I am wondering what is the command/utility to have a real-time view of incoming IPs to my server, ideally along with the port and connected.

6 Answers 6


Use pktstat -n

interface: eth0

   bps    % desc
 162.3   0% arp
 286.5   0% llc 802.1d -> 802.1d
 544.3   1% tcp <->
 34.0k  87% udp <->
 350.1   0% udp <->
 329.4   0% udp <->
 388.3   0% udp <->
 407.4   1% udp <->
 741.6   1% udp <->
 663.6   1% udp <->
 647.7   1% udp <->
 128.9   0% udp <->
 160.7   0% udp6 fe80::21c:bfff:fecf:a798,5353 <-> ff02::fb,5353

The pktstat source code is hosted on Debian's site, or you can get it from SourceArchive.com

  • 2
    Amazing. Exactly what I was looking for. It is quite obvious but to complete the answer you might want to add that it can be installed simply by 'apt-get install pkstat'.
    – alfish
    Oct 10, 2013 at 20:12
  • 1
    Also, if you get pktstat: pcap_lookupdev: no suitable device found when running this, you might need to be root.
    – Tim Malone
    Jan 6, 2018 at 11:49

For 'purdy' display, I'm partial to a tool called 'iptraf' that will do just what you mention, as well as per interface, and per port aggregates.

For core Linux tools, trusty netstat will do the trick...

  • 2
    IPtraf is the best tool I've seen in terms of usability and functionality - obviously you can still script some stuff using standard tools like netstat and ngrep and tcpdump but why would you want to reinvent the wheel :) Jul 7, 2012 at 14:25
  • For completeness, iftop is similar to iptraf - an ncurses based app that uses bar graphs rather than just numbers - to display bandwidth usage per IP address. With the -P option you can get it per port as well.
    – gsreynolds
    Jul 7, 2012 at 22:45

Here is how to see all traffic coming to port 2222:

tcpdump -ni any port 2222

A tcpdump would show you that; if you just wanted a list of IPs, you could filter on SYN packets and only output the source IP address. Something like:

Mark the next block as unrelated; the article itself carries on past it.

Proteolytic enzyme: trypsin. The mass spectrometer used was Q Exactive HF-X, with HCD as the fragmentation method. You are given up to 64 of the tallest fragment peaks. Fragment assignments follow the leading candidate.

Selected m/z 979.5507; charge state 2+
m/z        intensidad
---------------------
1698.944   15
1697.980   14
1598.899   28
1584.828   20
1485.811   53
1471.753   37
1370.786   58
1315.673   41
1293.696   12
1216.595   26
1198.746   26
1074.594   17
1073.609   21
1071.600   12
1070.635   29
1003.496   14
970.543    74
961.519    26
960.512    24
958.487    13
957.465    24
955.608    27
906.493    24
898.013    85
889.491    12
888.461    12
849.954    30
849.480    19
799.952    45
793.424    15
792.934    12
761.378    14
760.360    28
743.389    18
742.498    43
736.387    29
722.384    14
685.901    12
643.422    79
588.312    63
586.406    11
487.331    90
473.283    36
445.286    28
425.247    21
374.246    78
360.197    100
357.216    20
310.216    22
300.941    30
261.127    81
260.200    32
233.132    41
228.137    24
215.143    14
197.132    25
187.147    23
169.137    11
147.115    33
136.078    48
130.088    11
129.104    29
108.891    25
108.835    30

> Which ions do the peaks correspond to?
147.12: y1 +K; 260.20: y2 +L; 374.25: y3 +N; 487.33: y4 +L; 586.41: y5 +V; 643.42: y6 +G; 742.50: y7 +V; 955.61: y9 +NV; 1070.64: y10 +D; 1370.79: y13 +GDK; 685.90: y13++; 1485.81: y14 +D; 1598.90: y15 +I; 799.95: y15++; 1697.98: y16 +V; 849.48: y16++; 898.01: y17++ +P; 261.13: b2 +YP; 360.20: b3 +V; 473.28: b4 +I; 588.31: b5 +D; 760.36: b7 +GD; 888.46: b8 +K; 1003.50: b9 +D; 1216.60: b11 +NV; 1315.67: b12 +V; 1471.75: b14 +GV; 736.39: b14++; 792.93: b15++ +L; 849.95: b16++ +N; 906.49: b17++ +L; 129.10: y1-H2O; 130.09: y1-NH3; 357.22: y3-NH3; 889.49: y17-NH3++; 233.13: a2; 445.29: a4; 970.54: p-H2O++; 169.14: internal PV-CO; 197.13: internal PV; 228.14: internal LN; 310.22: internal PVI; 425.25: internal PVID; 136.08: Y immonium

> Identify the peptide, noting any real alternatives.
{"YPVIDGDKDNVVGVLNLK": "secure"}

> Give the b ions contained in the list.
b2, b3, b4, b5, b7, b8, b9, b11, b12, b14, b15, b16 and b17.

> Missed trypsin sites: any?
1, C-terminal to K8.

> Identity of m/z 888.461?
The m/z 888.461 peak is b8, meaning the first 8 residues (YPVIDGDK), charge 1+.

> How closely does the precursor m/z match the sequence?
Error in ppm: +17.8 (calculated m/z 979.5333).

tcpdump -i eth0 -n 'tcp[tcpflags] & tcp-syn != 0 and not src and dst net localnet' | sed 's/^.*IP \([^ ]*) >.*$/\1/'

Would get you the list of IPs, in realtime. You could also tee that to a file, and periodically do a sort -u on it to get a list of unique IP addresses that have sent connections your way.


You can use last to get an idea where your connections are coming from:

last | tac

The results, now in chronological order look like this:

root     pts/0        xx.yy.zz.1       Fri Jan 31 09:13 - 13:25  (04:11)
root     pts/1        master01-server.ne Fri Jan 31 09:36   still logged in
root     pts/2        xx.yy.zz.1       Fri Jan 31 10:29 - 14:41  (04:11)
root     pts/3        master01-server.ne Fri Jan 31 10:33 - 18:31  (07:58)
root     pts/4        master01-server.ne Fri Jan 31 13:04 - 18:32  (05:28)
root     pts/0        xx.yy.zz.1       Fri Jan 31 13:41 - 16:33  (02:52)
root     pts/0        master01-server.ne Mon Feb  3 08:37   still logged in

If you want more details, and your sysadmin no longer allows netstat, use ss:

ss | grep xx.zx.yz.161

tcp    ESTAB      0      0      nnn.mm.oo.6:ssh                  xx.zx.yz.161:49046
tcp    ESTAB      0      0      nnn.mm.oo.6:ssh                  xx.zx.yz.161:54800
  • 1
    Note that last shows the last logged-in users, not arbitrary connections. netstat and ss, on the other hand, can be used for any kind of connection. Apr 26, 2022 at 16:11

Once you get the output of one of the commands mentioned in other answers, you can use "watch" tool to have "real-time". For example, "watch -n 5 ps" will do the command "ps" each 5 seconds ("-n" argument). Replace "ps" with the command of interest, and you will get "monitoring". Or, just "tee" on file, as in another suggestion.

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